The STAI, or State-Trait Anxiety Inventory (STAI) is an instrument that quantifies adult anxiety (a children’s version is also available). This particular instrument is used to simplify the separation between state anxiety and trait anxiety, feelings of anxiety and depression. The STAI includes a 40 question response taking approximately 10-20 minutes for completion and the test is given in tens of different languages worldwide. This test is split into the S-Anxiety scale and the T-Anxiety scale, each having 20 items. These tests are answered on the basis of a 1-4 scale, with the focused areas including: worry, tension, apprehension, and nervousness. The current edition is Form Y (STAI Form Y).
Spielberger, Gorsuch, & Lushene (1970)
Reliability and Validity
According to studies by Spielberger (1970), test-retest correlations were calculated to be .54 for the State section and .86 for the trait section. The STAI interchangeability rating related anxiety instruments was .80 for Taylor Manifest Anxiety Scale, .75 for IPAT Anxiety Scale, and .52 for the Multiple Affect Adjective Check List.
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About Mind Garden, Inc.
Mind Garden is an independent psychological publishing company of leadership, coping, anxiety and many other assessments and developmental materials. Since 1994, Mind Garden has sought to preserve and grow important psychological assessments. Mind Garden has an array of services related to online access and scoring of instruments.
Mind Garden is unique in providing a rapid response to purchase of permission to reproduce their products, via PDF. This is ideal for Ph.D. candidates and researchers who “need it now”, as well as those who may wish to use an instrument online with other instruments or questions. Paper licenses are also available, providing one copy with permission to reproduce. Mind Garden provides review copies of instruments and scoring in the product manual so that you do not need to order additional components to understand an instrument.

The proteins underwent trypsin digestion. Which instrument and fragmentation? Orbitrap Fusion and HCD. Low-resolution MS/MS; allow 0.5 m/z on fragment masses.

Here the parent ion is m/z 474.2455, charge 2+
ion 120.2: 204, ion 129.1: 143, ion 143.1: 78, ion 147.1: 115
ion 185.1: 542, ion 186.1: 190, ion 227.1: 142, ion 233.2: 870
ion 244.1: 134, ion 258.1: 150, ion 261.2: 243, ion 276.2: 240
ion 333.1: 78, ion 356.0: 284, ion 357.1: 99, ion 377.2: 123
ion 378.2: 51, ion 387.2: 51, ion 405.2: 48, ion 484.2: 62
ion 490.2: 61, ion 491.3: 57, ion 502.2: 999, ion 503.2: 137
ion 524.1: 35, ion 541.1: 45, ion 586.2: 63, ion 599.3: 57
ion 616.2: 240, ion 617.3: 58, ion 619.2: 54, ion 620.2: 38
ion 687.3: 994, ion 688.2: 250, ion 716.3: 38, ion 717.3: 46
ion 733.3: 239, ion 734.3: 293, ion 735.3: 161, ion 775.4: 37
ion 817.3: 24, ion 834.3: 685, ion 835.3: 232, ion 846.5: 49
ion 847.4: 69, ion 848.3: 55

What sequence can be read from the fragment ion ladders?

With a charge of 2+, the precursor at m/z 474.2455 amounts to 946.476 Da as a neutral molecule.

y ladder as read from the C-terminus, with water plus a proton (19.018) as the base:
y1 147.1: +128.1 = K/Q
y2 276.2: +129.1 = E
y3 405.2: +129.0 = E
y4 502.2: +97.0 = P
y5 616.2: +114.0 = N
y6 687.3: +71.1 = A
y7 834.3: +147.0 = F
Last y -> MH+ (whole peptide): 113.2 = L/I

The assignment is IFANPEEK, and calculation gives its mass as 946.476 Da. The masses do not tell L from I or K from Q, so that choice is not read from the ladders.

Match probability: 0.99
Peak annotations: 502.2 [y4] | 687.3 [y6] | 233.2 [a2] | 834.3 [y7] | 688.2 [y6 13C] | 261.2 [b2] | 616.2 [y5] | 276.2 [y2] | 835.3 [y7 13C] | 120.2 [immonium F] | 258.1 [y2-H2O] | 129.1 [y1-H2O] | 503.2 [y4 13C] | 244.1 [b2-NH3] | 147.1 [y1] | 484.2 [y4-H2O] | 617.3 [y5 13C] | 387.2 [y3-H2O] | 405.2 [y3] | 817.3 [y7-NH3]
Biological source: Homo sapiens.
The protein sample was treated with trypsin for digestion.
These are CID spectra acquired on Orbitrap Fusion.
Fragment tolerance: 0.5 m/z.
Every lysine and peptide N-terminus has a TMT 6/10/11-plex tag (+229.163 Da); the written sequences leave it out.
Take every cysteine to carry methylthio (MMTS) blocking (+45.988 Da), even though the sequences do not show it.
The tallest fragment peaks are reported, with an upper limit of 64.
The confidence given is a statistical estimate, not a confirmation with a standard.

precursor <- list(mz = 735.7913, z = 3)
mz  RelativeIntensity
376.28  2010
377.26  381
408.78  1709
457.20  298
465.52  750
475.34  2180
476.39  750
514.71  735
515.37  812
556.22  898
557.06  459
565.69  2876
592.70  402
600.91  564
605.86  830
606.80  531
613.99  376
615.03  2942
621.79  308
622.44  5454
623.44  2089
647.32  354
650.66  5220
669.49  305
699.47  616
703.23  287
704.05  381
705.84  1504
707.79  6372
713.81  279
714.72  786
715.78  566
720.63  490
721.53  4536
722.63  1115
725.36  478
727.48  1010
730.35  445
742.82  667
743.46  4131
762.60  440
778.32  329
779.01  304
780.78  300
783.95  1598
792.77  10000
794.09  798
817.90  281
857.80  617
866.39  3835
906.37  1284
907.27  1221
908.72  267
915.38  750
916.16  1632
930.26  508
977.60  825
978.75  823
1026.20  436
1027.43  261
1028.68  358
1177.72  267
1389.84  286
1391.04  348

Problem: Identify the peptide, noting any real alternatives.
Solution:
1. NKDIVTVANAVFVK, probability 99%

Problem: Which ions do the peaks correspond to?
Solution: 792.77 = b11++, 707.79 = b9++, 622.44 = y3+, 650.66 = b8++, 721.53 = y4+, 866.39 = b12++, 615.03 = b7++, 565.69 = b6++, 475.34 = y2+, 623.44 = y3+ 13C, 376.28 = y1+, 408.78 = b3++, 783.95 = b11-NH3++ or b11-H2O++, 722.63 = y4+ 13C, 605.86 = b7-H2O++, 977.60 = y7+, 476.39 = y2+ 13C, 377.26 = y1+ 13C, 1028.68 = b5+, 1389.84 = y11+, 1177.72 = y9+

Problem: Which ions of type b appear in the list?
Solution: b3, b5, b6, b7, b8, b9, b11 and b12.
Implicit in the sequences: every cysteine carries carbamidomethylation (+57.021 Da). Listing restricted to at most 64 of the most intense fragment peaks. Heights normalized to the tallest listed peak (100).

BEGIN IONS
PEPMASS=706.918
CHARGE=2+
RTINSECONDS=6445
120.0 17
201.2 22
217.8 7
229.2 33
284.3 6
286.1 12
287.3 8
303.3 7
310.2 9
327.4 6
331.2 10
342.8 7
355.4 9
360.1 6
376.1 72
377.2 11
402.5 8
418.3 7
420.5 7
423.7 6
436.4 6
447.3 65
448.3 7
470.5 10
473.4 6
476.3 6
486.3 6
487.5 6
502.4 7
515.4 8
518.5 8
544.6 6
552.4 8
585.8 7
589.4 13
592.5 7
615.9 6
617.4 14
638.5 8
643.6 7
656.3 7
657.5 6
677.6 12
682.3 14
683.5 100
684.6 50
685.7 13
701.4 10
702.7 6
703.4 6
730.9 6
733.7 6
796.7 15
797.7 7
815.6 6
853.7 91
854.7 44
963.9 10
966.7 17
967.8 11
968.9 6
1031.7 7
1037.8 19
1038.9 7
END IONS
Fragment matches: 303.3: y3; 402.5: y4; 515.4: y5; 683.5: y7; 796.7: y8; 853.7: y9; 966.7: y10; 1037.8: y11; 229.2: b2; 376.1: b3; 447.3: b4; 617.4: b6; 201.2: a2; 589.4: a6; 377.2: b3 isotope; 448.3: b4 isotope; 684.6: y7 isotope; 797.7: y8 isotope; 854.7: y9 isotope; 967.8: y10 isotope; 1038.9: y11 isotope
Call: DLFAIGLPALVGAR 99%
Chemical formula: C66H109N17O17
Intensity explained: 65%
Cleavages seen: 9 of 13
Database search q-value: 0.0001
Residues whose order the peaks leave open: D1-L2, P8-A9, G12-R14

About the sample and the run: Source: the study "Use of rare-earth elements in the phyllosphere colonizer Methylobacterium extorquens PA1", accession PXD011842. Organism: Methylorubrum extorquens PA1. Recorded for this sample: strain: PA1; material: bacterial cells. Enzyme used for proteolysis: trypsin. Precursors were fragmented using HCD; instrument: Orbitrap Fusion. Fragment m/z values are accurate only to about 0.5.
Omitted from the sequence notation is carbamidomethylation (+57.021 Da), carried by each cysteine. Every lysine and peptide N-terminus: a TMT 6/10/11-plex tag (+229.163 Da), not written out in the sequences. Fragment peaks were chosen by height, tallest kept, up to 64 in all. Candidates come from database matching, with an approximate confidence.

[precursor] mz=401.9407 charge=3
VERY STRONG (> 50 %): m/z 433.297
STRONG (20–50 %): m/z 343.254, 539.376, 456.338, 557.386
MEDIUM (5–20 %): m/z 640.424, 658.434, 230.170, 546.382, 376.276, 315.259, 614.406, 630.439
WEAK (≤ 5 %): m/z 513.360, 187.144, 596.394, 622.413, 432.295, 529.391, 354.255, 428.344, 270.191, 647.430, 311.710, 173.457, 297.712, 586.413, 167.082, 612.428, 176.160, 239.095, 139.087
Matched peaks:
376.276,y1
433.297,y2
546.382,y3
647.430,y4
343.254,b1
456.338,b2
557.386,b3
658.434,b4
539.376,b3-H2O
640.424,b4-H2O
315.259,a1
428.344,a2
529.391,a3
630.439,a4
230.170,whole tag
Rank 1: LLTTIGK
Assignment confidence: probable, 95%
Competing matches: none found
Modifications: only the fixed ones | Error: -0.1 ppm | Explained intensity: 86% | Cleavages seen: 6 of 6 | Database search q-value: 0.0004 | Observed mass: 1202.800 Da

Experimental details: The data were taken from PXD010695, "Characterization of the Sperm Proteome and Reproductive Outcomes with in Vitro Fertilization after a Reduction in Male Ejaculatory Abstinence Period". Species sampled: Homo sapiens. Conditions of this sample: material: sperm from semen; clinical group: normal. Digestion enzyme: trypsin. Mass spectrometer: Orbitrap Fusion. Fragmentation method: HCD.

Administration, Analysis and Reporting
Statistics Solutions consists of a team of professional methodologists and statisticians that can assist the student or professional researcher in administering the survey instrument, collecting the data, conducting the analyses and explaining the results.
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De Jong, P.J., Merckelbach, H., and Nijman, H. (1990). Conjugate lateral eye movements, cerebral dominance, and anxiety. In R.I. Takens (Ed.), European perspectives in psychology, Vol. 2. (pp. 369-379). New York: Wiley
Peterson, R.A. and Reiss, R.L. (1987). The anxiety sensitivity index: Construct validity and factor anal analytic structure. Journal of Anxiety Disorders. (1), 265-277.
Spielberger, C. D., Gorsuch, R.L., and Lushene. R.E. (1970). Manual for the State-Trait Anxiety Inventory. Palo Alto, CA: Consulting Psychologists Press
Spielberger, C. D., Reheiser, E.C., Ritterband, L.M., Sydeman, S.J., and Unger, K.K. (1995). Assessment of Emotional States and Personality Traits: Measuring Psychological Vital Signs. In Butcher, J.N. (Ed.) Clinical Personality Assessment: Practical Approaches. New York: Oxford University Press, 1995. View